frog species - The Black Rain Frog

Frogs are mostly viewed as slimy little monsters that make a lot of noise in ponds and on trees, but there is so much more to these amphibians. There are more than 4000 species of frogs around the world surviving all kinds of harsh environments. This makes frogs one of the greatest survivors of any species on earth. Their diverse adaptations and ability to conform to their situation is astonishing. They rival human beings in beating the odds to stay alive. From the survivors of the harshest deserts to the shiny dwellers of green rain forests, these are the ten most bizarre frog species in the world.

The Flying Frog

frog species - The Flying Frog

The discovery of this species in 2012 shocked everyone because frogs are expected to hop and croak not glide 50ft from tree to tree. Having to run away from swift snakes in the trees forced the frog to become the first flying amphibian to gain an advantage in hunts and flights. Apart from its flight ability, this frog is relatively similar to its common cousins in terms of breeding and eating habits. It lives on tree tops most of the time descending only during the short mating season to mate and lay eggs in the water.

Their primary source of food is insects which also explains the need for their strange adaptation. When threatened or hunting, this frog leaps and spreads its webbed legs which allow it to stay in flight like a bird. The toes are also equipped with thickened skin that provides suction for smooth landings. These adaptations make the frog the greatest survivor of the Malaysian forests where the species was discovered.[1]

The Glass Frog

The Glass Frog

This frog is easily mistaken for a tree frog except for their forward-facing eyes. Most species are tiny, measuring no more than 30mm making it hard to notice in the leaves. The attraction, however, is in the frog’s underbelly. When turned over, the transparent skin of the frog allows you to see its internal organs including the beating heart, lungs and the intestines. It is the most strange form of camouflage of any species, instead of hiding, they let the prey see right through them. Their translucent skin does not make them any weaker; they survive better than other species in their habitat with territorial males just like other frog species. They dominate many parts of Central and South America spending most of the time up in the trees.[2][3]

The Turtle Frog

The Turtle Frog

This frog provides the best insight into what turtles would look like of their shells were removed, well, if not for the pink pigmentation. They look exactly like small turtle growing up to 5cm in length with a little head, small eyes, and short, powerful arms. Their main differentiating factor is the pink pigmentation and their unique breeding behavior. Unlike most frogs which use hind legs to dig burrows, turtle frogs use their front legs, but they can still dig up a 1.2-meter hole. They also mate after the summer rain like most frogs, except they do it in the burrows where there is no water.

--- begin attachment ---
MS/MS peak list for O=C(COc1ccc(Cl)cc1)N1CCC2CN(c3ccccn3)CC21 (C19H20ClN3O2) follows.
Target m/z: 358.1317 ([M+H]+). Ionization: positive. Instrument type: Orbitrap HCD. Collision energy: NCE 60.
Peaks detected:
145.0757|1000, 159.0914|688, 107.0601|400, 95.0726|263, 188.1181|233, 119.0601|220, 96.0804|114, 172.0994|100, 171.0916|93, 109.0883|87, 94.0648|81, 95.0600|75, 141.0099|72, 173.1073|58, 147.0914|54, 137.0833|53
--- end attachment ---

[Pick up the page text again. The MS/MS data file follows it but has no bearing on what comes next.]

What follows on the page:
They can actually survive independently from water as they live and breed in sandy soils. They feast mostly on termites. Their young skip the tadpole stage, one of the few frogs that skip this stage, explaining their 7.5mm eggs which are the largest of any frog. They dominate the coastal regions of Western Australia.[4]

The Goliath Frog

Goliath Frog

These are the largest frogs on earth and also one of the most endangered species. Most of the largest males are now kept in zoos in the US, but they are endemic to Cameroon. These frogs grow up to 12 inches in height and 32cm in length rivaling the largest domestic cat. Frogs make the best meals for some people, and the Tropical African forests where these frogs dominate is also a frog death zone. Their large size makes them a prime victim of hunting. Scientists believe that large males may soon become extinct if conservation measures are not put in place.

Their large size has to be maintained by more food so they eat pretty much any little creature that can fit in the mouth including other frogs. They have become common in frog jumping competitions. Their long powerful hind limbs can generate an astonishingly high leap compared to other frog species.[5]

The Black Rain Frog

The Black Rain Frog

This frog is famously known as the grumpiest frog in the world. It has a very short snout with relatively deep lodged black eyes giving it a kind of scary appearance that easily scares off any approaching danger. Despite this appearance, these frogs are very considerate and also great parents. They puff into little black balloons if someone threatens to pick them or pull them out of their burrow. They dig holes up to 150mm deep just like other species and fertilize externally.

The females release a sticky substance to keep the males from falling off when mating; this is a very compassionate act that most frogs don’t do. The male also keeps watch of the eggs scaring off any intruders until the eggs hatch. They are endemic to South Africa and not in any imminent danger because no one is hunting them for food like the goliaths.[6]

The Vietnamese Mossy Frog